Increasing amounts of evidence support the involvement of inflammation and immunity in atherogenesis1,2,3,4 but mediators of communication between the major cell types in atherosclerotic plaques are poorly defined. Cells in human atherosclerotic lesions express the immune mediator CD40 and its ligand CD40L (also known as CD154 or gp39)5. The interaction of CD40 with CD40L figures prominently in both humoral and cell-mediated immune responses6. CD40L-positive T cells accumulate in atheroma5, and, by virtue of their early appearance, persistence and localization at sites of lesion growth and complication, activated T cells may coordinate important aspects of atherogenesis7,8,9. Interruption of CD40L–CD40 signalling by administration of an anti-CD40L antibody limits experimental autoimmune diseases such as collagen-induced arthritis, lupus nephritis, acute or chronic graft-versus-host disease, multiple sclerosis and thyroiditis10,11,12,13,14. Ligation of CD40 on atheroma-associated cells in vitro activates functions related to atherogenesis, including induction of pro-inflammatory cytokines5, matrix metalloproteinases15,16, adhesion molecules17,18,19 and tissue factor16,20. However, the role of CD40 signalling in atherogenesis in vivo remains unknown. Here we determine whether interruption of CD40 signalling influences atherogenesis in vivo in hyperlipidaemic mice. Treatment with antibody against mouse CD40L limited atherosclerosis in mice lacking the receptor for low-density lipoprotein that had been fed a high-cholesterol diet for 12 weeks. This antibody reduces the size of aortic atherosclerotic lesions by 59% and their lipid content by 79%. Furthermore, atheroma of mice treated with anti-CD40L antibody contained significantly fewer macrophages (64%) and T lymphocytes (70%), and exhibited decreased expression of vascular cell adhesion molecule-1. These data support the involvement of inflammatory pathways in atherosclerosis and indicate a role for CD40 signalling during atherogenesis in hyperlipidaemic mice.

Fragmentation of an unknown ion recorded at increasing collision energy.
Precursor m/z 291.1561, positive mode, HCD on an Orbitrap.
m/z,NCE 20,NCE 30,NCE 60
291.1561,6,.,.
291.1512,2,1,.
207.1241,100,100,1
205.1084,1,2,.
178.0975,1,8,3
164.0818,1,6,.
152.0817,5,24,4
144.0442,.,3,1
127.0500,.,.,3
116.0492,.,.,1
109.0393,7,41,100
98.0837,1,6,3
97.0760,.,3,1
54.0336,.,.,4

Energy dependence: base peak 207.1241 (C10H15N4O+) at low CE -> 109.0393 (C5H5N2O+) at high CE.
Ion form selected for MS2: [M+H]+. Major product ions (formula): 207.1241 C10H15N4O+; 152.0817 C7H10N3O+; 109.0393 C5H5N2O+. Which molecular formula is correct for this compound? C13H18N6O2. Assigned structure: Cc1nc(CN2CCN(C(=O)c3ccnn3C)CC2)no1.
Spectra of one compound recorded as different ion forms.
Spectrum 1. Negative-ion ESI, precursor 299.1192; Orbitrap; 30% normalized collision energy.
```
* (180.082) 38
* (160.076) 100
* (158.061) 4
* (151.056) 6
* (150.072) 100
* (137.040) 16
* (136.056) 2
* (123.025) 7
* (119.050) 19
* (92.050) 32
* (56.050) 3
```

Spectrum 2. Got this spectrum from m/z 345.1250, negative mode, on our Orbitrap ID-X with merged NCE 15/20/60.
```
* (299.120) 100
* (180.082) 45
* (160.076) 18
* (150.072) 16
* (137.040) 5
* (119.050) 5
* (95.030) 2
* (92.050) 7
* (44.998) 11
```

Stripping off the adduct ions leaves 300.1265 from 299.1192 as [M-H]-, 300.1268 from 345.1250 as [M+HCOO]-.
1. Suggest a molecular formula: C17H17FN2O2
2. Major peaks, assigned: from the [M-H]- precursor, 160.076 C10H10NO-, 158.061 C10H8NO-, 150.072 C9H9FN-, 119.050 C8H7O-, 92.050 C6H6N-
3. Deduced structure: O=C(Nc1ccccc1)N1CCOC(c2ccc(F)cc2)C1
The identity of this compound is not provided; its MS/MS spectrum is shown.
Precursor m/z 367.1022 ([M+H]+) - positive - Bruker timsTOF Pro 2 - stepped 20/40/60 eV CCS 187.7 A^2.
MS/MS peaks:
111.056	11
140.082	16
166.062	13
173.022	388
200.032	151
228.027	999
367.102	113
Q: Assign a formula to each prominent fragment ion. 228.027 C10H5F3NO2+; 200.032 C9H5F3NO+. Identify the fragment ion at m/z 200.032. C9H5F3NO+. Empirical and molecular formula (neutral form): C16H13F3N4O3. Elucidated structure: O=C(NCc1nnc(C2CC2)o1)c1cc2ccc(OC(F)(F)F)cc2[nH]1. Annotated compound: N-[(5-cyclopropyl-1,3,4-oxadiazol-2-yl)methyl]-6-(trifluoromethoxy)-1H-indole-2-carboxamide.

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We thank E Shvartz, E. Rabkin, and E. Simon-Morrissey for technical assistance; W.C. Fanslow III for providing the rat anti-mouse-CD40L antibody; and M. W. Freeman, K. J. Moore and V. Kunjathoor for assistance and discussions. This work was supported in part by grants from the NHLBI (to P. L.) and from the Fond National Suisse pour la Recherche Scientifique (to F. M.).